Avoid cyberscams as you shop for the holidays

The more consumers open up their pocketbooks this holiday season, the more opportunities they grant thieves and hackers to ply their illicit scams.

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From fake gift cards to spoof Web sites, there are countless ways cybercrooks are taking advantage of unwitting holiday shoppers. Just ask Jim Galpin, manager of Canadian Consumer Sales for McAfee Inc., a provider of anti-virus and anti-spyware software. In an interview with CreditCards.com, Galpin offers these tips for safe cybershopping during the holiday season.

Creditcards.com: Typically, consumers think of e-tailing sites as posing the greatest security risks, but in what way do social media tools such as Twitter and Facebook threaten to harm consumers as well?

Jim Galpin: People are not always careful about what data they post on Facebook or Twitter. Listing your home address or indicating when you are away from home can lead to identity theft or robbery. Information on Facebook and Twitter is often made available to anyone who wants to view it, so putting personal information such as credit card numbers, social insurance numbers or other important details online is definitely not a good idea. Learn the privacy settings available to you and make sure you're not sharing information unilaterally.

CreditCards.com: There's been a lot of talk lately about 'smishing' in which hackers use cell phone text messages to trick consumers into divulging their personal information. How common are such attacks and how can they be avoided?

Galpin: We do not get regular reports of such attacks. That said, it is always important for people to be on guard and to think twice before acting on a text message. Rules similar to other forms of messaging such as e-mail and instant messaging apply. For example, it is not typical for a financial institution to send you a message and ask you to click on links and update personal information or to confirm a particular transaction. Think twice before you act and if you suspect foul play, call your bank using the number on the back of your card, not the one you may find in the text message.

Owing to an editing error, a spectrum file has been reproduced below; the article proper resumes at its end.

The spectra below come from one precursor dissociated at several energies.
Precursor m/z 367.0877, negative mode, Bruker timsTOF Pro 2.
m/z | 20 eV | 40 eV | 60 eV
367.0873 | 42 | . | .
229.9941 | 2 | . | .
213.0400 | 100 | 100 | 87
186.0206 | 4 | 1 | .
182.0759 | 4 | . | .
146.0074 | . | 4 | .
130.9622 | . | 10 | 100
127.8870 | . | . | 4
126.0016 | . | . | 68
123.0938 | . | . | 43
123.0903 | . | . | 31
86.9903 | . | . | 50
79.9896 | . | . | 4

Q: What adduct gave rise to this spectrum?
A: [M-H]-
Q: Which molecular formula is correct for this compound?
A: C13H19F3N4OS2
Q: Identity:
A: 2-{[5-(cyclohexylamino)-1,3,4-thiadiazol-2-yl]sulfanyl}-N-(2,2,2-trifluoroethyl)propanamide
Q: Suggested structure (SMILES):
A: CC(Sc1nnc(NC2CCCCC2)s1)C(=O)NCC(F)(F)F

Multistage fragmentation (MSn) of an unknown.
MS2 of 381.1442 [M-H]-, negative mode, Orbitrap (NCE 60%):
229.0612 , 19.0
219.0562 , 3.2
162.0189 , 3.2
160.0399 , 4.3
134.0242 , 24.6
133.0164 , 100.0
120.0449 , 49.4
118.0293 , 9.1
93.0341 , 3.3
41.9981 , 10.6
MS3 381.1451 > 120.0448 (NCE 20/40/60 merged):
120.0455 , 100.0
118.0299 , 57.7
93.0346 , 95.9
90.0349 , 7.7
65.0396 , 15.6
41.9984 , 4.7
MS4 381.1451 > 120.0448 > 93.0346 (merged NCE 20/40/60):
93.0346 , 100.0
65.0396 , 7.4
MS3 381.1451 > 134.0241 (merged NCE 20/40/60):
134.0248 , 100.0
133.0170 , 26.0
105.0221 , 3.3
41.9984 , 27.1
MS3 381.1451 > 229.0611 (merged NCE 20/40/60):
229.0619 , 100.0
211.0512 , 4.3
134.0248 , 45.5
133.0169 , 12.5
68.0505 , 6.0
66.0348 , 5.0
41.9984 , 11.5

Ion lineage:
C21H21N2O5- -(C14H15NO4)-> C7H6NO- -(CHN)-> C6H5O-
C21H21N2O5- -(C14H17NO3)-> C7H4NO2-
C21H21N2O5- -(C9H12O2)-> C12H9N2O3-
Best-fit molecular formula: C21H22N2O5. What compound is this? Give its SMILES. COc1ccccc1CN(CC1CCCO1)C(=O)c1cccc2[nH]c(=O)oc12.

CreditCards.com: What steps can a consumer take to ensure that an organization is actually legit and not out to steal one's credit card information?

Galpin: If you are concerned, contact the organization directly by phone or through a listed e-mail address that you find on its Web site before purchasing, in order to confirm the details. Buy from a reputable online store that is widely recognized. Be sure to have a safe search tool such as McAfee Site Advisor which will advise you if Web sites are potentially dangerous. Make sure that the domain from the e-tailer is a recognized domain such as .com or .ca. And shop at secure Web sites that display "https" and not "http."

See related: Card scams don't deter online shoppers, Most travel rewards points go unused

Published December 17, 2010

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